How to break bad habits

Want to stop checking your phone constantly, procrastinating or being late? Here are ways to retrain your brain.

by Rebecca Alexander
Last Updated: 08 Jun 2016

We need to talk about habits. Those irritating behaviours that persist despite your best efforts. We all know the ‘break the bad habits’ drill. Choose one to break, list how you’ll do it, replace it with a ‘good’ habit for added potency, keep it going for six weeks, and hey presto – habit killed off. So, how are you doing with that?

If you’re like most of us, you may have had some success, but it’s not exactly fail-safe. And so those niggly things you do – procrastinate, compulsively check emails, fail to delegate, forget to give positive feedback to your staff, arrive late – continue uncorrected.

Fortunately, bad habits can be jettisoned. Even better, neuroscience is on your side. The brain is far more malleable than previously believed. Habits are formed when we repeat certain actions or thoughts. This strengthens the neural pathways involved in those actions, so our brain is more likely to travel those routes in future. But by consciously choosing a different action, you create new neural connections, which themselves strengthen over time. So eventually, a new habit becomes as ingrained as the old. The old one is not eliminated altogether, but you’re on your way to success.

You’ll have spotted that this still involves ditching an old habit and replacing it with a new one. Sorry about that. There is no magic wand (although research on the brain’s infralimbic cortex might provide clues in future). Meanwhile, the following can help in retraining your brain:

Identify why you want to break a bad habit. Make it personal, don’t just spout received wisdom. Jot down thoughts until you have a cache of evidence. 

List your habit triggers. Time, place, activity, who you’re with, feelings such as boredom or anxiety. How can you avoid or eliminate these triggers?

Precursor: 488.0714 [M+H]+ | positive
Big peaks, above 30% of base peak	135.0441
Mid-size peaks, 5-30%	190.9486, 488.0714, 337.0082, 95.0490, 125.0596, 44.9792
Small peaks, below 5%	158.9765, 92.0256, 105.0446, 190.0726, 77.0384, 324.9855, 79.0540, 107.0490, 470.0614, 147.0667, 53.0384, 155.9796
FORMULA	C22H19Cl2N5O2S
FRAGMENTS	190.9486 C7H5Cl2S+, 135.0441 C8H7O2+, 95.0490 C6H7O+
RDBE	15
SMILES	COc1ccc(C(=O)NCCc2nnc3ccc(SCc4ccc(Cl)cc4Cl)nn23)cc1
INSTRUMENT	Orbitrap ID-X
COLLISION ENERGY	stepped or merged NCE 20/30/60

Get mindful. Once you sense a trigger, find ways to distract yourself – often just noticing and redirecting your thoughts can break the trigger-habit connection.

Make mental shortcuts. If you know you put off boring work, make a new rule that says you always work on report writing for half an hour every morning (or whatever works for you). The point is that you’re making it easier for your brain to stick to your plan when the time comes.

Adopt the 20-second rule. Make bad habits harder to achieve, for example, if you’re consistently distracted by your inbox, try turning your email off so it takes longer to check it. The inverse works for good habits – have your gym kit always packed, keep important reading in sight – so it’s easier to get started on the things you need to do.

Or use the six feet rule. In his book Mindless Eating, Brian Wansink explains that if food is more than six feet away from you (I’m looking at you, office treats stash), you’re less likely to eat it. It works for other distractions too, such as your smartphone.

Rebecca Alexander is an executive coach at The Coaching Studio. Please email comments or questions to or tweet @_coachingstudio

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